The Latest: Senate leader says to AG: Defend law or resign


RALEIGH, N.C. (AP) — The Latest on a new law in North Carolina that critics have called discriminatory (all times local):

11:45 a.m.

A top legislative Republican says North Carolina’s Democratic attorney general should resign if he won’t defend a far-reaching new state law that in part voids Charlotte’s anti-discrimination ordinance.

Senate Leader Phil Berger said Tuesday that Attorney General Roy Cooper appears to be pandering to left-wing backers as he runs for governor against incumbent Republican Gov. Pat McCrory. Berger says Cooper’s campaigning is making it impossible for him to fulfill his duties as attorney general.

Berger issued a statement after Cooper said he won’t defend in court the new state law that prevents local governments from adopting anti-discrimination measures for lesbian, gay, bisexual and transgender people.

Cooper says in response to Berger’s comments that he’s doing his job and will keep doing it.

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11:15 a.m.

North Carolina’s Democratic attorney general is commending Georgia’s Republican governor for vetoing a piece of legislation that critics have called discriminatory.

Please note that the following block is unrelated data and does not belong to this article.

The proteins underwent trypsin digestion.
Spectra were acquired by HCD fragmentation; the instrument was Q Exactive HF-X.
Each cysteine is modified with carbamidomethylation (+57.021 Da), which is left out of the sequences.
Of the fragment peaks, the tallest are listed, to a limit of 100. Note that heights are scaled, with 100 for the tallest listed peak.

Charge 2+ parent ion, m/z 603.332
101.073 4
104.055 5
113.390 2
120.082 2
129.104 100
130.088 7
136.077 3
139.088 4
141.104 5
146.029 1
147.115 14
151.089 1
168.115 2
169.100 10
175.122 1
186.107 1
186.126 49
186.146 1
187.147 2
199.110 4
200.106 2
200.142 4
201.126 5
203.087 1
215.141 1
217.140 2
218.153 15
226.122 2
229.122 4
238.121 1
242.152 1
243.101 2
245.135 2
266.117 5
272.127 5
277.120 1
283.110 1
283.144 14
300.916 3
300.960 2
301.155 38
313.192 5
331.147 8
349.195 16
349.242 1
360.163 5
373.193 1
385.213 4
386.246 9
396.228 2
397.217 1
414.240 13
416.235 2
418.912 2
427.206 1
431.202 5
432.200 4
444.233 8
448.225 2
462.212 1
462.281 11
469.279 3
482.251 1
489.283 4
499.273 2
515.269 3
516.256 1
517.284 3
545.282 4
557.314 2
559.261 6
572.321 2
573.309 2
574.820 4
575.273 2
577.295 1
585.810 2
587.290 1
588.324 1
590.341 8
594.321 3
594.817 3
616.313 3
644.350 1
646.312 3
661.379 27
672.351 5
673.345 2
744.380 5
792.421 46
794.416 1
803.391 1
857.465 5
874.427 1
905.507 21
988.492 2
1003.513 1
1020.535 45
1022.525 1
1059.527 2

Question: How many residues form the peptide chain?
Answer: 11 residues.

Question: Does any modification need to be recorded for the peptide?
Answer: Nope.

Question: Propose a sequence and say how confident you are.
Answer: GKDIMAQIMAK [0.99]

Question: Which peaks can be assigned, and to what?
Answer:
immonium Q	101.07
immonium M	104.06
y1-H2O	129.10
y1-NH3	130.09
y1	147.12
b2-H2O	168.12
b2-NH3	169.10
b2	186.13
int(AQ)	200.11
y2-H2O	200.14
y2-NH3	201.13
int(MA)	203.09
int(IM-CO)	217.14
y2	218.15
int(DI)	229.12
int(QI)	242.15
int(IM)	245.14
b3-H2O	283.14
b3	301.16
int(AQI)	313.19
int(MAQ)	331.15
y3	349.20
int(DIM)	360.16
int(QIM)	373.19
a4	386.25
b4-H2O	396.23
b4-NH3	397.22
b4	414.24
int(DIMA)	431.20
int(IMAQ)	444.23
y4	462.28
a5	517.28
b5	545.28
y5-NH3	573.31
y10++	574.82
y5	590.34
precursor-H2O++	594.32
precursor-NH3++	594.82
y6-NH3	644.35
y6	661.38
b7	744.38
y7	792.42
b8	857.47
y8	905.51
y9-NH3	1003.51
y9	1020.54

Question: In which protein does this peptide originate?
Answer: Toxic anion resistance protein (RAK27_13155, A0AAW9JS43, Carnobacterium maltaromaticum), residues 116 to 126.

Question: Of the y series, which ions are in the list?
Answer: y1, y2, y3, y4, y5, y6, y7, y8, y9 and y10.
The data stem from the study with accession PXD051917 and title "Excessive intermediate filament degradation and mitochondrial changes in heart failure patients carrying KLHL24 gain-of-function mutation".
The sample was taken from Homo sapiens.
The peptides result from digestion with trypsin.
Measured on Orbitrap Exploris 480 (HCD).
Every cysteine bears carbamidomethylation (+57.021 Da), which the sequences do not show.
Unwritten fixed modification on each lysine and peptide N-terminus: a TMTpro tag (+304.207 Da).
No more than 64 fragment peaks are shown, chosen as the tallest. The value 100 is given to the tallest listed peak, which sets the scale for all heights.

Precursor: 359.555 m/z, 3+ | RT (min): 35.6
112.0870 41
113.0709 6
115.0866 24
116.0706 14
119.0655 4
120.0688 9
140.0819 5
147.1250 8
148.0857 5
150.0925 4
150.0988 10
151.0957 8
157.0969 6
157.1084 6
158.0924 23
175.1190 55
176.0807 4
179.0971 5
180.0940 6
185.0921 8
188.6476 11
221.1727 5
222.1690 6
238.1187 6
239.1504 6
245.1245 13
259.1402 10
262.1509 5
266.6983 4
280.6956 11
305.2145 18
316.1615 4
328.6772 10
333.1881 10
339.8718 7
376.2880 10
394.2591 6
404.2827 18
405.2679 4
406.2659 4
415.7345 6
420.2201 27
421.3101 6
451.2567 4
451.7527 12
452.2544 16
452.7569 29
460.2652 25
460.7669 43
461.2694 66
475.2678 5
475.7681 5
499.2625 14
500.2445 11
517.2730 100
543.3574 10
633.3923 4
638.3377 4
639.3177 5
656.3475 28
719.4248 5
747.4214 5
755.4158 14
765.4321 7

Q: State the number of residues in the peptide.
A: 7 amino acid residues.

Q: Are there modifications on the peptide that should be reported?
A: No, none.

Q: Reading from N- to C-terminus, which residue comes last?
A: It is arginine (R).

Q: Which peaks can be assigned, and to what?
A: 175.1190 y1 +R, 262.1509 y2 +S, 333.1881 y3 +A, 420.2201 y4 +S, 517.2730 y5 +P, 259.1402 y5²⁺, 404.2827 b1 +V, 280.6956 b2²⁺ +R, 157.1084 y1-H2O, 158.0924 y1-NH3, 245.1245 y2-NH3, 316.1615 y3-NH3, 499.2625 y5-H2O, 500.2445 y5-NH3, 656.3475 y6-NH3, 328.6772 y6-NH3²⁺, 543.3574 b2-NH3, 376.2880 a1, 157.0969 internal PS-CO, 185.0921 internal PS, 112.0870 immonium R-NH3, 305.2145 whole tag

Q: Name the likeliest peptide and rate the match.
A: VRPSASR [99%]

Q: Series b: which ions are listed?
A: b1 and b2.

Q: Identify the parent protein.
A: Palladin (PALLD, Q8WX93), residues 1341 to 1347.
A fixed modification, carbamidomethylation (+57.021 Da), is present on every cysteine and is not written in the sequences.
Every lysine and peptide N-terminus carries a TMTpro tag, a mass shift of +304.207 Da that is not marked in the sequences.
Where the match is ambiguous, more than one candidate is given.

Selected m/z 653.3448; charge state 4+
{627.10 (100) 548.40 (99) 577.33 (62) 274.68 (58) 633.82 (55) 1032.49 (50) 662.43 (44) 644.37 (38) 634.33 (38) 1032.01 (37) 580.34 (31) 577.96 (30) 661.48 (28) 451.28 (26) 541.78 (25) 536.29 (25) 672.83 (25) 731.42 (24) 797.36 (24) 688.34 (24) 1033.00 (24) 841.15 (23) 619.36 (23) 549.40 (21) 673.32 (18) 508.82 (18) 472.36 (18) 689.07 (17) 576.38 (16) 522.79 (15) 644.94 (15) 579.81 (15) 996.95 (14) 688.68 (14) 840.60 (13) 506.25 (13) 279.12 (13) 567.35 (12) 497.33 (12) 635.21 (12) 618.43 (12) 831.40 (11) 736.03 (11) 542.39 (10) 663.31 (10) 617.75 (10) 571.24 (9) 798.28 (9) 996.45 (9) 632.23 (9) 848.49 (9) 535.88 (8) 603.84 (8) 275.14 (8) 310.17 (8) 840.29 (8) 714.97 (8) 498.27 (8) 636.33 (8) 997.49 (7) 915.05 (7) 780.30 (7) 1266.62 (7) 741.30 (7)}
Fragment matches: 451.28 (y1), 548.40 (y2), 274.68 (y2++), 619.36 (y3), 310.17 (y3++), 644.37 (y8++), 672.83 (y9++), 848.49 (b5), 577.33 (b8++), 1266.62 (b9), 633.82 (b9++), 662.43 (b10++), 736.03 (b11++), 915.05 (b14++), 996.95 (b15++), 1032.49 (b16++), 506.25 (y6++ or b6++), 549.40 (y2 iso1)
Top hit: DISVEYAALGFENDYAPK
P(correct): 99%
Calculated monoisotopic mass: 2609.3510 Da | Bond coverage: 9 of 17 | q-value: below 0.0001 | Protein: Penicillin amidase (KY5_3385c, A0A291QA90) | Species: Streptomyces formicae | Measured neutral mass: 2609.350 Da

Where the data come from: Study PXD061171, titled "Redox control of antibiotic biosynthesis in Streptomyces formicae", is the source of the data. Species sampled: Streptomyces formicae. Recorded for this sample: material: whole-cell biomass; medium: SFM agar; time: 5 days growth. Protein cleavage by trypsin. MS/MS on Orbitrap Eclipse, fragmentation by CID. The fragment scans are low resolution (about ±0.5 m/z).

Attorney General Roy Cooper said at a news conference Tuesday that Gov. Nathan Deal “stepped up” on Monday when he rejected a “religious freedom” bill. Cooper said Deal recognized the negative economic impact it would have Georgia if he signed the legislation.

Many corporations have spoken out against the bill in Georgia and the new law in North Carolina. The North Carolina bill prevents Charlotte and other local governments from approving protections for LGBT people.

The Georgia bill was modeled on the federal Religious Freedom Restoration Act. People claiming their religious freedoms are burdened could force state and local governments to prove a “compelling” interest in enforcing laws that conflict with their beliefs.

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11:05 a.m.

North Carolina’s attorney general says he won’t defend in court a new state law preventing Charlotte and other local governments from approving protections for LGBT citizens at restaurants, hotels and stores.

Democrat Roy Cooper made the announcement Tuesday, a day after gay rights advocates sued the state to seek to overturn the law. The federal lawsuit lists Cooper among the defendants because of his official position, but he opposes the law and wants it repealed.

The Republican-led legislature and GOP Gov. Pat McCrory approved the law last week. They say Charlotte went too far with a local ordinance allowing transgender people to use the restroom of their preference. The law also addresses bathroom use in schools and state agencies.

Cooper is challenging McCrory for governor this fall.